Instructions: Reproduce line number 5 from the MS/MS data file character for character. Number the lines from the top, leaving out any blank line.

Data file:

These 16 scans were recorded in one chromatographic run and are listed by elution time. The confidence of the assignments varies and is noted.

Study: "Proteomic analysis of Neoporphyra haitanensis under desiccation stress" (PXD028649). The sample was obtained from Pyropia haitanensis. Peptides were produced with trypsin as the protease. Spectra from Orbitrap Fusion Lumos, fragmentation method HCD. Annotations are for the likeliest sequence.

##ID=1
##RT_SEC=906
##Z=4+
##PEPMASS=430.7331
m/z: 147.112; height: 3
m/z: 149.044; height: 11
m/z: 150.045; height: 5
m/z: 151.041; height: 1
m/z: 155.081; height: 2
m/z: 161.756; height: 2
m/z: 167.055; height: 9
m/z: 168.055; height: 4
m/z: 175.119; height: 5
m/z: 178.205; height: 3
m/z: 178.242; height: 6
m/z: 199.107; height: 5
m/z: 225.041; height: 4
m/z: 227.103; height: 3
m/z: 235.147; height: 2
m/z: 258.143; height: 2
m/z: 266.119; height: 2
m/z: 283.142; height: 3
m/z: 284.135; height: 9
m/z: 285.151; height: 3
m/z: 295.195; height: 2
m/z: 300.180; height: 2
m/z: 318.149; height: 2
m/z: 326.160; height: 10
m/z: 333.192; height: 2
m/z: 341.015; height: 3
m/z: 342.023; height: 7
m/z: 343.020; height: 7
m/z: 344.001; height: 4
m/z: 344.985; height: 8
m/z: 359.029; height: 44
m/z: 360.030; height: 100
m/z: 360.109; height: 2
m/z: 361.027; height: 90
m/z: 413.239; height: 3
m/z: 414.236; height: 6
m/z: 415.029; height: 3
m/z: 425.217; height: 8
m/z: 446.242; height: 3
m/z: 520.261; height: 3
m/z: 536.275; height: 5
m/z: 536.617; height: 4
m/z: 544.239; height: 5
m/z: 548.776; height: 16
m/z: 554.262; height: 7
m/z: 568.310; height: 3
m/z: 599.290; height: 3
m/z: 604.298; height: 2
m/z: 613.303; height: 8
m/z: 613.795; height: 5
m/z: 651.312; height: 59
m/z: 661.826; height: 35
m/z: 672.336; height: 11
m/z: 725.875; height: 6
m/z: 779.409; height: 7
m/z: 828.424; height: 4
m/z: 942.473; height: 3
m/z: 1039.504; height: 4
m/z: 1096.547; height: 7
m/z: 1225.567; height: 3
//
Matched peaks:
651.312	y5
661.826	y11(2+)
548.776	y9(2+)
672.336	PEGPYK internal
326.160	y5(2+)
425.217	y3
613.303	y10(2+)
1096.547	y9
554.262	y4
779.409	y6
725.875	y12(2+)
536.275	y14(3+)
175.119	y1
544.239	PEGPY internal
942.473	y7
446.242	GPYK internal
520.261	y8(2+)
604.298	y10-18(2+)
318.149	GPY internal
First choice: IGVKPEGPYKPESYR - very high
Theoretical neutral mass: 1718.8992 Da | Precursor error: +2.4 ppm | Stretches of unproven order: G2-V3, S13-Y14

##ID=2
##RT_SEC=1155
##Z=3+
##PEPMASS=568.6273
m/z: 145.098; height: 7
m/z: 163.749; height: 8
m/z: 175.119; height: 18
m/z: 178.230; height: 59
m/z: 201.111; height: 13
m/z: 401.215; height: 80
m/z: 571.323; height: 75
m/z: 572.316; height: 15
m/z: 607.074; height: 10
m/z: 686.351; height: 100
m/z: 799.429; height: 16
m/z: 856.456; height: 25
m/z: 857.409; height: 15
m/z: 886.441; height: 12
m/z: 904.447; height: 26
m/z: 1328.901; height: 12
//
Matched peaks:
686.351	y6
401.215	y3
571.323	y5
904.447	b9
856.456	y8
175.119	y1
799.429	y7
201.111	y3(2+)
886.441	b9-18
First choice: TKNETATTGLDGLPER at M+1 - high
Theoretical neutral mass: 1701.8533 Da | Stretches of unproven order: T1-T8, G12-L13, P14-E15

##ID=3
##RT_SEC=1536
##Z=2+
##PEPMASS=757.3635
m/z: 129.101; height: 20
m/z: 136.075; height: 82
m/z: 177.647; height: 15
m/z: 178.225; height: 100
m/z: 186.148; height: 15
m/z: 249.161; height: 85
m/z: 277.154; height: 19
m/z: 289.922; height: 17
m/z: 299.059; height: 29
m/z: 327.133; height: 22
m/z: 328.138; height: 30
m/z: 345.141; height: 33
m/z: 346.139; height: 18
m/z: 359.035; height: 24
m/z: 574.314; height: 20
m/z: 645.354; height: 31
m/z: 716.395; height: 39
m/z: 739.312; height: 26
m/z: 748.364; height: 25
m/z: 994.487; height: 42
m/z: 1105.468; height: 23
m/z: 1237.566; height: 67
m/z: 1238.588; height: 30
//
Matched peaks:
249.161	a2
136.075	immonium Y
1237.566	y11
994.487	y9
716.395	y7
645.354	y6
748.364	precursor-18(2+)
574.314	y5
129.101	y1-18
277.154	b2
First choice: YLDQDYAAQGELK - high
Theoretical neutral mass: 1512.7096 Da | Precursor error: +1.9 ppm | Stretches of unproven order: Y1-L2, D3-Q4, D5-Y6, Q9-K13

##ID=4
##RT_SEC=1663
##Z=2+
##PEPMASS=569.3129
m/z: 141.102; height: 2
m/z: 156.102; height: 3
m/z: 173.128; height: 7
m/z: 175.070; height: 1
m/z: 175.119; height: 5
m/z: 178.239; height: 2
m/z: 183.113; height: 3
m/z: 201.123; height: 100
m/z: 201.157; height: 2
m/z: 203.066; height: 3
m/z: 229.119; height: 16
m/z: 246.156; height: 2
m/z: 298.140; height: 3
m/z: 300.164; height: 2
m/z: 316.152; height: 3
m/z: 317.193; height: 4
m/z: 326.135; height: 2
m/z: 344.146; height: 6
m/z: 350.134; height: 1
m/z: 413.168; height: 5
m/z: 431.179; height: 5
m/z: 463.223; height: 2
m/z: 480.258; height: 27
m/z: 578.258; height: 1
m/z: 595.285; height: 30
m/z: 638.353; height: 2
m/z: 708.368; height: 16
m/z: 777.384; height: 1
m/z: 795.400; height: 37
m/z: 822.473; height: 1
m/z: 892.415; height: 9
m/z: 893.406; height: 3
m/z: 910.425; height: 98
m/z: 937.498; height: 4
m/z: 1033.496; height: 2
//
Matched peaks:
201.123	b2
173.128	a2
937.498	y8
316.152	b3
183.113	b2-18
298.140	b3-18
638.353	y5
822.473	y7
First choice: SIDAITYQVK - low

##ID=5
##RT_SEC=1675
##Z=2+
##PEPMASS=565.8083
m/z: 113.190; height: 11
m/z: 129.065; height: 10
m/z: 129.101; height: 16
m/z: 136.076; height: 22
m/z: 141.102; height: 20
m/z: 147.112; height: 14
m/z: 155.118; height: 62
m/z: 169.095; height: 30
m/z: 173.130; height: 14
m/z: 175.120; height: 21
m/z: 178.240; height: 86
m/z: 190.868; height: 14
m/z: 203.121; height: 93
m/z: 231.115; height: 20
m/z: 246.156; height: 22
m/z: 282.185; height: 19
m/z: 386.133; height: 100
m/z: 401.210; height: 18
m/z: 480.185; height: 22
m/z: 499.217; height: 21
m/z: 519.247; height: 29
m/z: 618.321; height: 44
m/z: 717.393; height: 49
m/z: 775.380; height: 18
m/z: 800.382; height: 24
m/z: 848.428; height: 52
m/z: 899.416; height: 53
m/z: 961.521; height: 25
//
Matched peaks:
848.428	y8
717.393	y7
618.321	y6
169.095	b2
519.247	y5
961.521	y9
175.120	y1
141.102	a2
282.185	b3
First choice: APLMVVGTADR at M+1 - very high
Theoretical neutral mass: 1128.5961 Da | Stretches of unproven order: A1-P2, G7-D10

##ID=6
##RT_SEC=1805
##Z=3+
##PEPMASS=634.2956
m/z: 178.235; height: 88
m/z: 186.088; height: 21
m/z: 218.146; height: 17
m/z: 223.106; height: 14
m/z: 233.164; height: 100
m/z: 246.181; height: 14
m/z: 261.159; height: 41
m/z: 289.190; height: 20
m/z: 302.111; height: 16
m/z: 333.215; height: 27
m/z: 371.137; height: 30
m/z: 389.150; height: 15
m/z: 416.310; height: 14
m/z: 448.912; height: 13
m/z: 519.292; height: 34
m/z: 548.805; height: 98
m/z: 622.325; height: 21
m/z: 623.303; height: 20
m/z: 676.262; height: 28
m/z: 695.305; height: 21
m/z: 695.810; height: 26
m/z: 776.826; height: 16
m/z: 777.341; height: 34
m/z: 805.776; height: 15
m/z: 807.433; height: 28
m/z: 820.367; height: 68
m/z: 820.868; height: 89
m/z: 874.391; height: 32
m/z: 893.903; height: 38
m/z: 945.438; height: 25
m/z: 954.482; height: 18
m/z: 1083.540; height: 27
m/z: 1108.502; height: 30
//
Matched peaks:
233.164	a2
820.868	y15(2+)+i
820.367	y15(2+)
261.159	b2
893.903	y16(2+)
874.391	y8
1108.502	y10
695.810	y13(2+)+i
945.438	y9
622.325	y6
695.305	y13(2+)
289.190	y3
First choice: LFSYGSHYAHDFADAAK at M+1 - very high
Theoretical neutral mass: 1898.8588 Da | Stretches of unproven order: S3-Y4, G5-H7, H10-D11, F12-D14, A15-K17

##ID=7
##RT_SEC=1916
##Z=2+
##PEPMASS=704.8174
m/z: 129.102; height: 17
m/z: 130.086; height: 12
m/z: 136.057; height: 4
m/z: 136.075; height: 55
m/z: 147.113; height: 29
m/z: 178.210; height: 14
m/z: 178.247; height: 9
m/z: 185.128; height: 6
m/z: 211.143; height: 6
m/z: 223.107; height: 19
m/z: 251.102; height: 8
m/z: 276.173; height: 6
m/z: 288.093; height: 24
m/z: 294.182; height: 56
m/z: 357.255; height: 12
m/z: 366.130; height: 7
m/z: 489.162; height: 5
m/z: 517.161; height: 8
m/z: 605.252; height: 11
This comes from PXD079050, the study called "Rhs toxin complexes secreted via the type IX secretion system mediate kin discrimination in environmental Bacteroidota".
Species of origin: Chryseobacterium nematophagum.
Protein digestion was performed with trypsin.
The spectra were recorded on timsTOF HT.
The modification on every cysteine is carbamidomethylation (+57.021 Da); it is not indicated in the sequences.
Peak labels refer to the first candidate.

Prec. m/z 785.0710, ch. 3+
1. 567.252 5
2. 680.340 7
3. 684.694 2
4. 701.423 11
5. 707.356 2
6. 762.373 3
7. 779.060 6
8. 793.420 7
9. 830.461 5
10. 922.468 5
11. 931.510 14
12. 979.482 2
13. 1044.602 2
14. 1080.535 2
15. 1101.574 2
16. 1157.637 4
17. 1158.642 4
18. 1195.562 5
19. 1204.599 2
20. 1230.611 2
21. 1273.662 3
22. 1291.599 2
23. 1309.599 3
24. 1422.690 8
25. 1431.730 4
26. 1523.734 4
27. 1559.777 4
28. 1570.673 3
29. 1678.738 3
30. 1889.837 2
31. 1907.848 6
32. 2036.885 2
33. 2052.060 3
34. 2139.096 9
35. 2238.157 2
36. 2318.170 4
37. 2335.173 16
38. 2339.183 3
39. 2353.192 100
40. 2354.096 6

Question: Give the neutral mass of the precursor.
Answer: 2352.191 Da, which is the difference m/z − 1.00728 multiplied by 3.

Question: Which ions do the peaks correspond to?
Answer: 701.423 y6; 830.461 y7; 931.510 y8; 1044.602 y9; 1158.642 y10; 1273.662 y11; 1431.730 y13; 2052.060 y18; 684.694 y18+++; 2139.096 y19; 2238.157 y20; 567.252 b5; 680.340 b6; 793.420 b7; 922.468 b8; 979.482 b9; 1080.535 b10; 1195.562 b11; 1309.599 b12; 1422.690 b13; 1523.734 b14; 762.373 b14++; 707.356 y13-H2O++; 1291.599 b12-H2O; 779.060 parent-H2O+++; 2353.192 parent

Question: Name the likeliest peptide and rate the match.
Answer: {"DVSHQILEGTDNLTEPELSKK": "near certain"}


##Z=4+